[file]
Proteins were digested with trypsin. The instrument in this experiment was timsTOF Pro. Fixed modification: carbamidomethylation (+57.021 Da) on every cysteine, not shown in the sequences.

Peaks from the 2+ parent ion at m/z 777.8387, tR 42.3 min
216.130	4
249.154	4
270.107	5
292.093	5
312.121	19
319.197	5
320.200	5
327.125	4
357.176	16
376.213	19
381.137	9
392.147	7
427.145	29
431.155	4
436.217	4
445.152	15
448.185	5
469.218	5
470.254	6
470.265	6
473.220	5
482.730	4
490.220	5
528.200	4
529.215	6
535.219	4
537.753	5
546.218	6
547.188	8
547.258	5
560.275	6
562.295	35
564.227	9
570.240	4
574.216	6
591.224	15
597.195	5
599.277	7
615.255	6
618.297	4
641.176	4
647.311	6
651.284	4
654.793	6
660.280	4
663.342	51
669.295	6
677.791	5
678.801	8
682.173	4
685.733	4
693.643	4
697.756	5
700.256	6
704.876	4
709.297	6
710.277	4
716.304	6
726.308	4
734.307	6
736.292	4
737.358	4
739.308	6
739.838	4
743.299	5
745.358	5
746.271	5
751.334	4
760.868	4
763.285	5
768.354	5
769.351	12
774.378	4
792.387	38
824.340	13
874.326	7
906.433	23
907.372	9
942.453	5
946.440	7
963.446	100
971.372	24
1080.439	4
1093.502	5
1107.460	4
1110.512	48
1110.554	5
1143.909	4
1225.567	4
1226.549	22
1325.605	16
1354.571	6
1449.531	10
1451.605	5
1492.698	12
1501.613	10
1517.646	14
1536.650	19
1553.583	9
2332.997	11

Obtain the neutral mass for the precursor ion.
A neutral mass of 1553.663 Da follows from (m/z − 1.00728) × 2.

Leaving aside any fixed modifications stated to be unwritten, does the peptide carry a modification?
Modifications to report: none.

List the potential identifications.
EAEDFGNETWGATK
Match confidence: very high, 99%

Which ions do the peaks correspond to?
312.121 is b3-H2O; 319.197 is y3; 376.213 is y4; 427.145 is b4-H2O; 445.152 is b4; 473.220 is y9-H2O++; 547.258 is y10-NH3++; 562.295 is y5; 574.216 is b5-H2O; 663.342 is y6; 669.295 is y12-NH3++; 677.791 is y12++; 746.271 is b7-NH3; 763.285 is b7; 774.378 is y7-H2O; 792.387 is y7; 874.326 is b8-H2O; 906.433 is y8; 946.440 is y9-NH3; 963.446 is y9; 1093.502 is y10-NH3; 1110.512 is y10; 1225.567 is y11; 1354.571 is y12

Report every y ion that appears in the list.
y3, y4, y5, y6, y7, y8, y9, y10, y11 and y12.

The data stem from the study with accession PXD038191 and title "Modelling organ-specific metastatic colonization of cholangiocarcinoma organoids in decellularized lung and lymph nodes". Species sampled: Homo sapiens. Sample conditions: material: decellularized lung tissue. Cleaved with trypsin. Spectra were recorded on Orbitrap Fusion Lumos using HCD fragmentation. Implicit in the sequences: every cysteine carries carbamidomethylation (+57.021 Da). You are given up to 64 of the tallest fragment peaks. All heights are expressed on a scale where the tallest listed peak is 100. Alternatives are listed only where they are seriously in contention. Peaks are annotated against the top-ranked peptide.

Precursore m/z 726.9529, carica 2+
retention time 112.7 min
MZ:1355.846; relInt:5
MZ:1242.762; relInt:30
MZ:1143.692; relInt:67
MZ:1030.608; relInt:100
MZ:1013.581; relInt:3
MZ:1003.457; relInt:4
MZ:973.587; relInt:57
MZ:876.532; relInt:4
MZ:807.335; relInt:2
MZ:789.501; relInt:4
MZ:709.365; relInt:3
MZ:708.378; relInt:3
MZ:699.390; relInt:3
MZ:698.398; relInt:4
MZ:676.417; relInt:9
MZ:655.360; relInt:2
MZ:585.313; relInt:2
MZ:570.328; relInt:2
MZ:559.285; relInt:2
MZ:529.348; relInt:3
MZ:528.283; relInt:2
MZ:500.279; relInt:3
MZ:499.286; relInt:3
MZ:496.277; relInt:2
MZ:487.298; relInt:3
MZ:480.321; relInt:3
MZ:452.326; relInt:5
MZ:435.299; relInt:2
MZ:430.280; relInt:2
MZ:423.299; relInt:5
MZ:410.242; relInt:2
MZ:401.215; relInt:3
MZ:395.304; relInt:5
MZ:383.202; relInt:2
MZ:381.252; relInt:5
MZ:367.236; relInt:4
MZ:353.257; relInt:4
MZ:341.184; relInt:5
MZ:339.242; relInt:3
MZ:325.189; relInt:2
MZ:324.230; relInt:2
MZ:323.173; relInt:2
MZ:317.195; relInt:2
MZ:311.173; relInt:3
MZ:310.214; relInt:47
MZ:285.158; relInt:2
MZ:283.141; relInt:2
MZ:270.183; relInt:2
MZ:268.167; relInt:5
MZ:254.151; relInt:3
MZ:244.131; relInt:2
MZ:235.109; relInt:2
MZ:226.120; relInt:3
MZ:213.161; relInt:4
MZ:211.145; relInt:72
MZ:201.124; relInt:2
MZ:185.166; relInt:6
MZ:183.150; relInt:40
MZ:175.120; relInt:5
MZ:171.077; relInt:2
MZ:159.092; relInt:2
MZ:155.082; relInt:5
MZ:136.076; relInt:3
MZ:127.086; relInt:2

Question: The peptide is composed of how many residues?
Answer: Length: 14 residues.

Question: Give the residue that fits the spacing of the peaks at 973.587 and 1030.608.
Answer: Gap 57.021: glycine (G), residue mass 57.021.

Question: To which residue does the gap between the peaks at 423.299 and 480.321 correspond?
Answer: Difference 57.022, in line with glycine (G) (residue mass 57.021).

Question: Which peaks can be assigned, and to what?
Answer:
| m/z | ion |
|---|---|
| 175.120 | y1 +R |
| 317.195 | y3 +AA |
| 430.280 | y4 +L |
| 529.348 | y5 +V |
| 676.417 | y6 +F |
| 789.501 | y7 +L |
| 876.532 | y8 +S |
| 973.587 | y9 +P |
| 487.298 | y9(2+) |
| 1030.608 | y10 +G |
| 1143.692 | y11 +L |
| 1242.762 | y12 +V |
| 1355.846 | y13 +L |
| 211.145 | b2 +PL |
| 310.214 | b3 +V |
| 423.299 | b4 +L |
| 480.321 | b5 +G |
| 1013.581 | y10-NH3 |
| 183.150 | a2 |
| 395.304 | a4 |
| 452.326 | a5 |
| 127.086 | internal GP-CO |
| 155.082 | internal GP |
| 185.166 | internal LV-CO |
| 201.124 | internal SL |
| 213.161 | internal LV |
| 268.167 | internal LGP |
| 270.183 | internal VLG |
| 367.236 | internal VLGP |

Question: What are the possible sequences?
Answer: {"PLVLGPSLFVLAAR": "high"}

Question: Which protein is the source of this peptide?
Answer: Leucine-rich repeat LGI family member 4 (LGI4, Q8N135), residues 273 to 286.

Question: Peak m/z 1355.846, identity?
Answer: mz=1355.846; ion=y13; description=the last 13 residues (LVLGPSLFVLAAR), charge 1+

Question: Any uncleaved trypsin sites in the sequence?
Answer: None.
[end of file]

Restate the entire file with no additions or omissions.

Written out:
Proteins were digested with trypsin. The instrument in this experiment was timsTOF Pro. Fixed modification: carbamidomethylation (+57.021 Da) on every cysteine, not shown in the sequences.

Peaks from the 2+ parent ion at m/z 777.8387, tR 42.3 min
216.130	4
249.154	4
270.107	5
292.093	5
312.121	19
319.197	5
320.200	5
327.125	4
357.176	16
376.213	19
381.137	9
392.147	7
427.145	29
431.155	4
436.217	4
445.152	15
448.185	5
469.218	5
470.254	6
470.265	6
473.220	5
482.730	4
490.220	5
528.200	4
529.215	6
535.219	4
537.753	5
546.218	6
547.188	8
547.258	5
560.275	6
562.295	35
564.227	9
570.240	4
574.216	6
591.224	15
597.195	5
599.277	7
615.255	6
618.297	4
641.176	4
647.311	6
651.284	4
654.793	6
660.280	4
663.342	51
669.295	6
677.791	5
678.801	8
682.173	4
685.733	4
693.643	4
697.756	5
700.256	6
704.876	4
709.297	6
710.277	4
716.304	6
726.308	4
734.307	6
736.292	4
737.358	4
739.308	6
739.838	4
743.299	5
745.358	5
746.271	5
751.334	4
760.868	4
763.285	5
768.354	5
769.351	12
774.378	4
792.387	38
824.340	13
874.326	7
906.433	23
907.372	9
942.453	5
946.440	7
963.446	100
971.372	24
1080.439	4
1093.502	5
1107.460	4
1110.512	48
1110.554	5
1143.909	4
1225.567	4
1226.549	22
1325.605	16
1354.571	6
1449.531	10
1451.605	5
1492.698	12
1501.613	10
1517.646	14
1536.650	19
1553.583	9
2332.997	11

Obtain the neutral mass for the precursor ion.
A neutral mass of 1553.663 Da follows from (m/z − 1.00728) × 2.

Leaving aside any fixed modifications stated to be unwritten, does the peptide carry a modification?
Modifications to report: none.

List the potential identifications.
EAEDFGNETWGATK
Match confidence: very high, 99%

Which ions do the peaks correspond to?
312.121 is b3-H2O; 319.197 is y3; 376.213 is y4; 427.145 is b4-H2O; 445.152 is b4; 473.220 is y9-H2O++; 547.258 is y10-NH3++; 562.295 is y5; 574.216 is b5-H2O; 663.342 is y6; 669.295 is y12-NH3++; 677.791 is y12++; 746.271 is b7-NH3; 763.285 is b7; 774.378 is y7-H2O; 792.387 is y7; 874.326 is b8-H2O; 906.433 is y8; 946.440 is y9-NH3; 963.446 is y9; 1093.502 is y10-NH3; 1110.512 is y10; 1225.567 is y11; 1354.571 is y12

Report every y ion that appears in the list.
y3, y4, y5, y6, y7, y8, y9, y10, y11 and y12.

The data stem from the study with accession PXD038191 and title "Modelling organ-specific metastatic colonization of cholangiocarcinoma organoids in decellularized lung and lymph nodes". Species sampled: Homo sapiens. Sample conditions: material: decellularized lung tissue. Cleaved with trypsin. Spectra were recorded on Orbitrap Fusion Lumos using HCD fragmentation. Implicit in the sequences: every cysteine carries carbamidomethylation (+57.021 Da). You are given up to 64 of the tallest fragment peaks. All heights are expressed on a scale where the tallest listed peak is 100. Alternatives are listed only where they are seriously in contention. Peaks are annotated against the top-ranked peptide.

Precursore m/z 726.9529, carica 2+
retention time 112.7 min
MZ:1355.846; relInt:5
MZ:1242.762; relInt:30
MZ:1143.692; relInt:67
MZ:1030.608; relInt:100
MZ:1013.581; relInt:3
MZ:1003.457; relInt:4
MZ:973.587; relInt:57
MZ:876.532; relInt:4
MZ:807.335; relInt:2
MZ:789.501; relInt:4
MZ:709.365; relInt:3
MZ:708.378; relInt:3
MZ:699.390; relInt:3
MZ:698.398; relInt:4
MZ:676.417; relInt:9
MZ:655.360; relInt:2
MZ:585.313; relInt:2
MZ:570.328; relInt:2
MZ:559.285; relInt:2
MZ:529.348; relInt:3
MZ:528.283; relInt:2
MZ:500.279; relInt:3
MZ:499.286; relInt:3
MZ:496.277; relInt:2
MZ:487.298; relInt:3
MZ:480.321; relInt:3
MZ:452.326; relInt:5
MZ:435.299; relInt:2
MZ:430.280; relInt:2
MZ:423.299; relInt:5
MZ:410.242; relInt:2
MZ:401.215; relInt:3
MZ:395.304; relInt:5
MZ:383.202; relInt:2
MZ:381.252; relInt:5
MZ:367.236; relInt:4
MZ:353.257; relInt:4
MZ:341.184; relInt:5
MZ:339.242; relInt:3
MZ:325.189; relInt:2
MZ:324.230; relInt:2
MZ:323.173; relInt:2
MZ:317.195; relInt:2
MZ:311.173; relInt:3
MZ:310.214; relInt:47
MZ:285.158; relInt:2
MZ:283.141; relInt:2
MZ:270.183; relInt:2
MZ:268.167; relInt:5
MZ:254.151; relInt:3
MZ:244.131; relInt:2
MZ:235.109; relInt:2
MZ:226.120; relInt:3
MZ:213.161; relInt:4
MZ:211.145; relInt:72
MZ:201.124; relInt:2
MZ:185.166; relInt:6
MZ:183.150; relInt:40
MZ:175.120; relInt:5
MZ:171.077; relInt:2
MZ:159.092; relInt:2
MZ:155.082; relInt:5
MZ:136.076; relInt:3
MZ:127.086; relInt:2

Question: The peptide is composed of how many residues?
Answer: Length: 14 residues.

Question: Give the residue that fits the spacing of the peaks at 973.587 and 1030.608.
Answer: Gap 57.021: glycine (G), residue mass 57.021.

Question: To which residue does the gap between the peaks at 423.299 and 480.321 correspond?
Answer: Difference 57.022, in line with glycine (G) (residue mass 57.021).

Question: Which peaks can be assigned, and to what?
Answer:
| m/z | ion |
|---|---|
| 175.120 | y1 +R |
| 317.195 | y3 +AA |
| 430.280 | y4 +L |
| 529.348 | y5 +V |
| 676.417 | y6 +F |
| 789.501 | y7 +L |
| 876.532 | y8 +S |
| 973.587 | y9 +P |
| 487.298 | y9(2+) |
| 1030.608 | y10 +G |
| 1143.692 | y11 +L |
| 1242.762 | y12 +V |
| 1355.846 | y13 +L |
| 211.145 | b2 +PL |
| 310.214 | b3 +V |
| 423.299 | b4 +L |
| 480.321 | b5 +G |
| 1013.581 | y10-NH3 |
| 183.150 | a2 |
| 395.304 | a4 |
| 452.326 | a5 |
| 127.086 | internal GP-CO |
| 155.082 | internal GP |
| 185.166 | internal LV-CO |
| 201.124 | internal SL |
| 213.161 | internal LV |
| 268.167 | internal LGP |
| 270.183 | internal VLG |
| 367.236 | internal VLGP |

Question: What are the possible sequences?
Answer: {"PLVLGPSLFVLAAR": "high"}

Question: Which protein is the source of this peptide?
Answer: Leucine-rich repeat LGI family member 4 (LGI4, Q8N135), residues 273 to 286.

Question: Peak m/z 1355.846, identity?
Answer: mz=1355.846; ion=y13; description=the last 13 residues (LVLGPSLFVLAAR), charge 1+

Question: Any uncleaved trypsin sites in the sequence?
Answer: None.